Patrick Cockburn's politics may be misguided, but he is a reporter and analyst of the first order. His biography of Iraq's foremost Shia power-broker is by far the most useful book about post-Saddam Iraq, and helps us to better understand the country's faltering progress towards democracyby Bartle Bull / May 24, 2008 / Leave a comment
Muqtada Al-Sadr and the Fall of Iraq by Patrick Cockburn (Faber, £16.99)
In late August 2004, I found myself among about 2,000 poor Shia Iraqis in the ancient mosque at Kufa, near Najaf, about 100 miles south of Baghdad. The second siege of Najaf—the first had been in April—was winding down after three weeks of intense fighting. The Kufa mosque had been struck by an American missile a few days earlier, outraging Shia believers across the world. Just inside the mosque’s entrance was a pile of the shoes of dead fighters. In the small office where I had taken refuge on a floor, a couple of dozen young men slumped next to me against the walls, bloodied, dusty and weary. A young mullah, lean and handsome—like many of Muqtada al-Sadr’s youthful lieutenants—played with the tail-fin of a mortar with a hand wrapped in a bloody bandage as he drew me diagrams of the battle with a finger on a dusty table.
My sanctuary inside the mosque was frightening enough for an American reporter with little Arabic. When I went outside to look for my translator and driver, I was even more scared, as angry crowds swirled about. But no one tried to hurt me in that wild couple of hours. American and European civilians in Iraq during the last five years have almost always felt safer in Shia regions and neighbourhoods than in Sunni ones.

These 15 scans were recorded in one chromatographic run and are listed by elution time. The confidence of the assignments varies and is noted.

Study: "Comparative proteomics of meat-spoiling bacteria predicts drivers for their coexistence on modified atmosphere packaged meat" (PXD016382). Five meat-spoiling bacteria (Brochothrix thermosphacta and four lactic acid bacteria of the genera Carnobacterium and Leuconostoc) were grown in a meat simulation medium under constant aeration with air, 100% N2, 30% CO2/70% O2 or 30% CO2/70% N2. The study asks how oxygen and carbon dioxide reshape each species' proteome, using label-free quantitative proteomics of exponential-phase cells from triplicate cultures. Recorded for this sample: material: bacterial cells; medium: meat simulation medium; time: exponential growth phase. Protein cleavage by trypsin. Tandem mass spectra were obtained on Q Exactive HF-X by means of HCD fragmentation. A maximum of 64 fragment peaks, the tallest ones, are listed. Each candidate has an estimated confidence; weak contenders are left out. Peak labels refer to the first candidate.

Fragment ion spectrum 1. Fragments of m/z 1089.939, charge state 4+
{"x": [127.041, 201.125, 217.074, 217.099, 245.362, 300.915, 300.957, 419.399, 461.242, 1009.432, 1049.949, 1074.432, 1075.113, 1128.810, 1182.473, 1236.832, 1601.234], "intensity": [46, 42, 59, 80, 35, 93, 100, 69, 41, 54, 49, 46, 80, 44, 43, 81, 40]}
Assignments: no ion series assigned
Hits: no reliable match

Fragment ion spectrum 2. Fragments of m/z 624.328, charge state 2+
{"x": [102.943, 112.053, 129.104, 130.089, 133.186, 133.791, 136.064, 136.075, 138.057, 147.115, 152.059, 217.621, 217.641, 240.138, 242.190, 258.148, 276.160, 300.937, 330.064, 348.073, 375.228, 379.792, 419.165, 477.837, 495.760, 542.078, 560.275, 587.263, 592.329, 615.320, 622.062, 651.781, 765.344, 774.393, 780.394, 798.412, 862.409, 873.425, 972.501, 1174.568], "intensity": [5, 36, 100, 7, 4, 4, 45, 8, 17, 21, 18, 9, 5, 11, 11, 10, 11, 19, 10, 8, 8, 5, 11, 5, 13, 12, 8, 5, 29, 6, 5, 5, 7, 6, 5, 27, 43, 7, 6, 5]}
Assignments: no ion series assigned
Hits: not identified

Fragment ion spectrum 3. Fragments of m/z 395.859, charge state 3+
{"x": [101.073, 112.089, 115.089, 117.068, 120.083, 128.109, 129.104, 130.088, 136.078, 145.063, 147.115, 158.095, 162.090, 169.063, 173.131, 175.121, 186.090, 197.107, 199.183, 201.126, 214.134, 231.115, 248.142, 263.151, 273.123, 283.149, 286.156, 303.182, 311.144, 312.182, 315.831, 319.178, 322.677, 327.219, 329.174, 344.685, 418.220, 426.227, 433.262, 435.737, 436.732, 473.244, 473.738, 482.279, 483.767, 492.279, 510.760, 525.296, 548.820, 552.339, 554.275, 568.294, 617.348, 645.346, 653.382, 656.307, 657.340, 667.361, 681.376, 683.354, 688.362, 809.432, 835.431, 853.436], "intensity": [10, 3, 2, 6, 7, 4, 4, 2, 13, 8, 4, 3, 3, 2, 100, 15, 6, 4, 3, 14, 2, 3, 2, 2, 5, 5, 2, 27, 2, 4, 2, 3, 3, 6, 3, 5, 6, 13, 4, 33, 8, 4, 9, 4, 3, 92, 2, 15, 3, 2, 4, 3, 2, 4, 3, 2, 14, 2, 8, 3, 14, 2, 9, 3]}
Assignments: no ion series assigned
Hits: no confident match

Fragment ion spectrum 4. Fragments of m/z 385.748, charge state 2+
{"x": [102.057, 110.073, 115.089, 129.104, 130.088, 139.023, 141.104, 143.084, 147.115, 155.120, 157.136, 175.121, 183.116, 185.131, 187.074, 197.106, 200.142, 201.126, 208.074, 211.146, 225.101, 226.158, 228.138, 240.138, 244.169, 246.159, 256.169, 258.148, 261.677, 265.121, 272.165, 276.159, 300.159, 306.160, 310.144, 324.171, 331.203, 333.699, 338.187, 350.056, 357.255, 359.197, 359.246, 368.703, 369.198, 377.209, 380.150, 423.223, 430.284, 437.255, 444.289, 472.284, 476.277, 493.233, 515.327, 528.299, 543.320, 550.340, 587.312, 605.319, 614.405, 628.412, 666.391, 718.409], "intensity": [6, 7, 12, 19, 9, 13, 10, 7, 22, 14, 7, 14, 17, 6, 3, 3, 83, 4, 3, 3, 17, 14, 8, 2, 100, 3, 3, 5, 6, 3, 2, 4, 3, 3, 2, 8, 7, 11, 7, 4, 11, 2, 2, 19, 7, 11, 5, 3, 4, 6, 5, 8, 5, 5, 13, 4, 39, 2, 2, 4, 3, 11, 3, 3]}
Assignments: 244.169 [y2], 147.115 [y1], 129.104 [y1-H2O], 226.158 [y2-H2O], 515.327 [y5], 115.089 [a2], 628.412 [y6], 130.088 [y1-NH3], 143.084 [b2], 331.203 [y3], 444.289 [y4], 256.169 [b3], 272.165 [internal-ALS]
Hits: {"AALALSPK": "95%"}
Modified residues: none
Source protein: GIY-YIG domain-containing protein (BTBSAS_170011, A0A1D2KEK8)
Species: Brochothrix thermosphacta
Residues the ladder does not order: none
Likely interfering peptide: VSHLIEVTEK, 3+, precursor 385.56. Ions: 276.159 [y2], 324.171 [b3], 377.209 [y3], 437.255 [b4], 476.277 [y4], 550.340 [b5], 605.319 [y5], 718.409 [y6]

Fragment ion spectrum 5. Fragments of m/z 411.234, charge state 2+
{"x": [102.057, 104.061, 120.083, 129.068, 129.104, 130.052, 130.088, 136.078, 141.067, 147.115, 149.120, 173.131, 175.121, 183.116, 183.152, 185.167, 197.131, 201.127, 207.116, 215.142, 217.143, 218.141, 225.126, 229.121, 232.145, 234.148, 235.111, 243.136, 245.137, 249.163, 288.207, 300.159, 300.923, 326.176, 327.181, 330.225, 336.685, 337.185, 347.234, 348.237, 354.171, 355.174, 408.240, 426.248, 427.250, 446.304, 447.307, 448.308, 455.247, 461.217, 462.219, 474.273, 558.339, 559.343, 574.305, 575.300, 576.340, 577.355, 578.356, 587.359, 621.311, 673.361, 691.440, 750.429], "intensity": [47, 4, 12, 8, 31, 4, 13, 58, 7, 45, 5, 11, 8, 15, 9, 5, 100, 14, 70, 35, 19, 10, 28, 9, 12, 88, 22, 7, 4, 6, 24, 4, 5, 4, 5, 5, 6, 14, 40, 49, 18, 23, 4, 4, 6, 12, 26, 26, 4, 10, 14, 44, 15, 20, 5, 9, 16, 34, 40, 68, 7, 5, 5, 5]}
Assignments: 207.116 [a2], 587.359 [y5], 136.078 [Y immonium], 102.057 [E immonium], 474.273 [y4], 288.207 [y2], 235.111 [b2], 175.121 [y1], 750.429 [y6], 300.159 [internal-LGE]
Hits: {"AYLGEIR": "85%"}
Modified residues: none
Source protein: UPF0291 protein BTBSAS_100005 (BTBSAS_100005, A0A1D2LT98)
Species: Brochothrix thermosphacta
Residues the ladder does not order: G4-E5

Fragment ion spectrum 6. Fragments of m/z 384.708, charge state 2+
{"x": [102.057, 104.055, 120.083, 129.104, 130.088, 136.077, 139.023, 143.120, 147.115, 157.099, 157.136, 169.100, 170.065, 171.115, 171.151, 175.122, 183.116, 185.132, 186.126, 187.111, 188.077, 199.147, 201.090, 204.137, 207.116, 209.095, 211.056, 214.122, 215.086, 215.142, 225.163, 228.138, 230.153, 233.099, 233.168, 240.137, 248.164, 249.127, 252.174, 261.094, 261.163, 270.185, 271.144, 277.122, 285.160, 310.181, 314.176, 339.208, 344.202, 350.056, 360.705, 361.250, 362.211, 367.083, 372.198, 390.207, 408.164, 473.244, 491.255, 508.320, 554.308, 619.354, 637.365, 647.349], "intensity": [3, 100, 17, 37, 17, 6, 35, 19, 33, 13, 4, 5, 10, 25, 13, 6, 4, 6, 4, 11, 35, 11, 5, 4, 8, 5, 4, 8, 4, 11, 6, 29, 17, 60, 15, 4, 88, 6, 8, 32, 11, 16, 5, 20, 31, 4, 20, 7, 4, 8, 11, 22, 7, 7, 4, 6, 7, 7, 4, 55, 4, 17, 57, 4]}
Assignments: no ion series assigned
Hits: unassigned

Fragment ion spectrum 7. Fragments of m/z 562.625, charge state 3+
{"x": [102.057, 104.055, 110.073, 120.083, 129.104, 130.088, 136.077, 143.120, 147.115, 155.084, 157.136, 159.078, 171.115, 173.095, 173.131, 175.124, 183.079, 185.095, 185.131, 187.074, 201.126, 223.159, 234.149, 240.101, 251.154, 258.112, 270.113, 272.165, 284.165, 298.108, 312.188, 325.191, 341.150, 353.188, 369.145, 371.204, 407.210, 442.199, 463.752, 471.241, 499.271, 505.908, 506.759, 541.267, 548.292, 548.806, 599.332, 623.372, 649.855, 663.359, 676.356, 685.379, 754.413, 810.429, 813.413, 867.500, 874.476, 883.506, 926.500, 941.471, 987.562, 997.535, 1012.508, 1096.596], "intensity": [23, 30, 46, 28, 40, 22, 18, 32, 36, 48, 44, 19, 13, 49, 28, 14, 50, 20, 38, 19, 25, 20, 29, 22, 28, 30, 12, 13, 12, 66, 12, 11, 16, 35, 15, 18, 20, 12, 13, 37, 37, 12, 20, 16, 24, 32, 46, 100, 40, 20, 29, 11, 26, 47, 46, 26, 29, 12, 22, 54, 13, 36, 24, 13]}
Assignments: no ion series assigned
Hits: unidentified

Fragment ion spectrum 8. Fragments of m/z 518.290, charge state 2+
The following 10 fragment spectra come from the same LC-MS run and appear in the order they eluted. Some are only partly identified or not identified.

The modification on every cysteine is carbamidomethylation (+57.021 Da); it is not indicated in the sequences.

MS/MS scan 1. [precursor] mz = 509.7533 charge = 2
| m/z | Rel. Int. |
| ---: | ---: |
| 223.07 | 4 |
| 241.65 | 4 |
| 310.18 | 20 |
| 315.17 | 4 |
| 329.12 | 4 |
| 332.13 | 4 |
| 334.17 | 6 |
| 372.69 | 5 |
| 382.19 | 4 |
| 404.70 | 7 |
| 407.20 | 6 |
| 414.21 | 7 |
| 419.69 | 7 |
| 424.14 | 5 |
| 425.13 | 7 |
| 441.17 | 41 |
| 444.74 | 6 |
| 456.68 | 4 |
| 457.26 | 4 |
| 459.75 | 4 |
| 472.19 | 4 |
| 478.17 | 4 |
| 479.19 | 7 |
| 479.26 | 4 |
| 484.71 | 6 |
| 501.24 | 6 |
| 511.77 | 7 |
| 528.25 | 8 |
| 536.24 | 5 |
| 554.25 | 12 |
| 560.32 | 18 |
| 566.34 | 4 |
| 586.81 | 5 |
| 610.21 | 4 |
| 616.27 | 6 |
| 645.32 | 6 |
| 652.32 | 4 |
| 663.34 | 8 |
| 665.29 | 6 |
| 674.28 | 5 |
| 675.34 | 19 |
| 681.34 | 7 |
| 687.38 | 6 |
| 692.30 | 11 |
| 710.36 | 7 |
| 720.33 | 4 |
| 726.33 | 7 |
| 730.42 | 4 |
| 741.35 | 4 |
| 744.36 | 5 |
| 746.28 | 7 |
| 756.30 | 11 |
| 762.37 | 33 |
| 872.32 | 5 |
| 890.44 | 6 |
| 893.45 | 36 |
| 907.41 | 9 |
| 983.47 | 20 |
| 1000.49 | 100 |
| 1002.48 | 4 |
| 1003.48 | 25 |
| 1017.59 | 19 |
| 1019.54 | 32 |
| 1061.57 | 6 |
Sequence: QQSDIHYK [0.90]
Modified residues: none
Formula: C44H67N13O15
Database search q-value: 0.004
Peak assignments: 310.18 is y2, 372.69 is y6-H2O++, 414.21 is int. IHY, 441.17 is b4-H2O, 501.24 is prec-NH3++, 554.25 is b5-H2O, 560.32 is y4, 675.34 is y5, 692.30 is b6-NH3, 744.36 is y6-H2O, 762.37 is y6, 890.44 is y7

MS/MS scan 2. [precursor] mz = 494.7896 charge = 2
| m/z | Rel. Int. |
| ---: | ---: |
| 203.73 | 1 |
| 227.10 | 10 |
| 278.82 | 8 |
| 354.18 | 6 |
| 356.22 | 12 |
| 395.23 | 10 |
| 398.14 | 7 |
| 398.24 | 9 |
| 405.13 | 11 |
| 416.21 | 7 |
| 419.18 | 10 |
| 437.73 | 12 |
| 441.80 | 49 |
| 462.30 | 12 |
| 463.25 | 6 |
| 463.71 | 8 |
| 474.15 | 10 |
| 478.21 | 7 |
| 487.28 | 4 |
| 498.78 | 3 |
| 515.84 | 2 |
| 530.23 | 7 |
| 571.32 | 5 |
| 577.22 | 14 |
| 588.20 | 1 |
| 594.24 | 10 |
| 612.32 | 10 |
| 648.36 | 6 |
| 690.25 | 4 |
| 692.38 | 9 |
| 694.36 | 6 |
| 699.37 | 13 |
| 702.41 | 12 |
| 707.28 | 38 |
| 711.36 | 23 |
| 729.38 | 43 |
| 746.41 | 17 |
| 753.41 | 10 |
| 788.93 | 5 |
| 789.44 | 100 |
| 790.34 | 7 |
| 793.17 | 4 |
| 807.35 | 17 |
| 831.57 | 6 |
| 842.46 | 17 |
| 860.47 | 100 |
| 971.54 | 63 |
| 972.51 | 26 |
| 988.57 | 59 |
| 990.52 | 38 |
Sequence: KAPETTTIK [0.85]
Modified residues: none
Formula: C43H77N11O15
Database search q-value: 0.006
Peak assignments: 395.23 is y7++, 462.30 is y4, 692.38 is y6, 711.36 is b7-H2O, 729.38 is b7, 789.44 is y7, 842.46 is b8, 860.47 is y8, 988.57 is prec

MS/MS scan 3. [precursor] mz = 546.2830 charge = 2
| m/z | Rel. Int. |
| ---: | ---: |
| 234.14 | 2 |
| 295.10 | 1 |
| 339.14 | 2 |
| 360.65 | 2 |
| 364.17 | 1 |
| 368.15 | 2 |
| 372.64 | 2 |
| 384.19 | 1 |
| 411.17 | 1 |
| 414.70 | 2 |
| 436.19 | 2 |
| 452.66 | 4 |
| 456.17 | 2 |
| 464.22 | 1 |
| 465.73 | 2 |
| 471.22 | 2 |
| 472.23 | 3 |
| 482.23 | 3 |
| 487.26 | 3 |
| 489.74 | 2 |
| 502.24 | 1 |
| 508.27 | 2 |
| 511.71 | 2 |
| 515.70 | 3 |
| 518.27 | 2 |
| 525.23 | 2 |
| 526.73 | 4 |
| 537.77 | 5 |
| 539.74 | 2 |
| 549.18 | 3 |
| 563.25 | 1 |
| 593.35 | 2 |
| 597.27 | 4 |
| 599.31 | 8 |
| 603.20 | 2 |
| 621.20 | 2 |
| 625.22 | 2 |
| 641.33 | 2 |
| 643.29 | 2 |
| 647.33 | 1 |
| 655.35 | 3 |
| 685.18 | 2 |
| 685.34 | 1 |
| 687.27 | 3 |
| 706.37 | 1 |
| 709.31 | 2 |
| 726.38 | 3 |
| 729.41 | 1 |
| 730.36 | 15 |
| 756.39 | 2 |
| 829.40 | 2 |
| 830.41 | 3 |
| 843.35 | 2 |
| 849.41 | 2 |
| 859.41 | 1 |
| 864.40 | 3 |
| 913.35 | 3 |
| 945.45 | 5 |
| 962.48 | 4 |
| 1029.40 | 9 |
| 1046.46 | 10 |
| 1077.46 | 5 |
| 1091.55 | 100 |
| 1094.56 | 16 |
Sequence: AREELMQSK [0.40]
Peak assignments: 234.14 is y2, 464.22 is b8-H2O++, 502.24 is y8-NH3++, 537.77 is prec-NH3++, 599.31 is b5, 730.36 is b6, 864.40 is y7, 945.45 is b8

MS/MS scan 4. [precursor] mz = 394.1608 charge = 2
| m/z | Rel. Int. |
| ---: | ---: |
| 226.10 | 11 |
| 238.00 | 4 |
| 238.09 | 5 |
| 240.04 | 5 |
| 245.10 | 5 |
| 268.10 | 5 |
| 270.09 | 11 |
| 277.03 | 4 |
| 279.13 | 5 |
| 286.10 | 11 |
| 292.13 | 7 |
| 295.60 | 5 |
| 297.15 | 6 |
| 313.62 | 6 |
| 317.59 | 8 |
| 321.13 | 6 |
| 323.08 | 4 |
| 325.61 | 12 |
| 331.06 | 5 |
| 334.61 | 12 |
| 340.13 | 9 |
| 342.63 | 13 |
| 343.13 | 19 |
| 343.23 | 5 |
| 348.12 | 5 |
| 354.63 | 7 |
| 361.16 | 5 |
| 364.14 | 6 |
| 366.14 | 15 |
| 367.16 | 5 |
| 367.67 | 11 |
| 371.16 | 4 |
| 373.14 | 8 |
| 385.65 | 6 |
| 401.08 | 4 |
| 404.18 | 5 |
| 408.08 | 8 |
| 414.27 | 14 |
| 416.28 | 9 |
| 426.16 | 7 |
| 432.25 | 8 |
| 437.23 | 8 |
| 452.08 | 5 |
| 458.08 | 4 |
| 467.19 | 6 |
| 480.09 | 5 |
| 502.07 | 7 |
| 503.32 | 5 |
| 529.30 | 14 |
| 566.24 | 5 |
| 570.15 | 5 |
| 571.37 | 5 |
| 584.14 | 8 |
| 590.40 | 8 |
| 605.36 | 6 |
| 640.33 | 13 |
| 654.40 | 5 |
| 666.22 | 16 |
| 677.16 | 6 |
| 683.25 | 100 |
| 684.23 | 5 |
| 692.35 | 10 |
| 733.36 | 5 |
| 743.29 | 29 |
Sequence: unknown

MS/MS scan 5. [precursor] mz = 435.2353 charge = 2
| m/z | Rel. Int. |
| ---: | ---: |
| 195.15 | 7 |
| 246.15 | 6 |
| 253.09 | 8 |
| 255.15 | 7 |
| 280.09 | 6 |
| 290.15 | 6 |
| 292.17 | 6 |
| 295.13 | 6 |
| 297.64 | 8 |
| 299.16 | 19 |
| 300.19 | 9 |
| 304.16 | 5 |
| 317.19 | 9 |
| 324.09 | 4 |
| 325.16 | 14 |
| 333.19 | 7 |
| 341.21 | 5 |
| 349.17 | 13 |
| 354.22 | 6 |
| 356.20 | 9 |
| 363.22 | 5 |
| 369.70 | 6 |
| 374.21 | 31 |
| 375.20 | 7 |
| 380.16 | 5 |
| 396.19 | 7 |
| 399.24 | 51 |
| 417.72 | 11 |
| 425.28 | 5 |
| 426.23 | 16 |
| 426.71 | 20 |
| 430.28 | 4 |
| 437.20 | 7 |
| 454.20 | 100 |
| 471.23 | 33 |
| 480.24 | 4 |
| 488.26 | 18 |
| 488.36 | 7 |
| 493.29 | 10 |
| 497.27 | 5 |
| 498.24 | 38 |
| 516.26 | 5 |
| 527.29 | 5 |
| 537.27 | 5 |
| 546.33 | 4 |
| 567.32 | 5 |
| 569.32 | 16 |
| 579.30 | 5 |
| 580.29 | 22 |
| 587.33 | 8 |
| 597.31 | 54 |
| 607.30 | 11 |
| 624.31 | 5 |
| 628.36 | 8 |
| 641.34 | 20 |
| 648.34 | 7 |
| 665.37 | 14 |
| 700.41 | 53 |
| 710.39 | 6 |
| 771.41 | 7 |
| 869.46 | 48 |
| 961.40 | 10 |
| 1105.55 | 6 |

It was al Qaeda and the Baathists, the two principal Sunni sources of violence in Iraq, who kidnapped and beheaded foreigners. The Mahdi army of Muqtada al-Sadr, the only Shia group to fight the coalition head on, rarely kidnapped foreigners, and invariably freed them when they did. Even Mahdi army splinter groups beyond the control of the al-Sadr hierarchy could usually be prevailed upon by Muqtada’s office to free their captives. One soon learned that the bombers who claimed the lives of tens of thousands of Iraqi civilians were invariably Sunni. These nuances of violence taught a foreign observer the emerging truths of Iraq’s politics in a most visceral way.
The story of Iraq over the last five years is one not of US and British soldiers with all their failures, successes and tragedies. It is the story of Iraqis and the realignment of their politics after 30 years of Baathism. It is the story of Iraq becoming a Shia country. The biggest surprise,…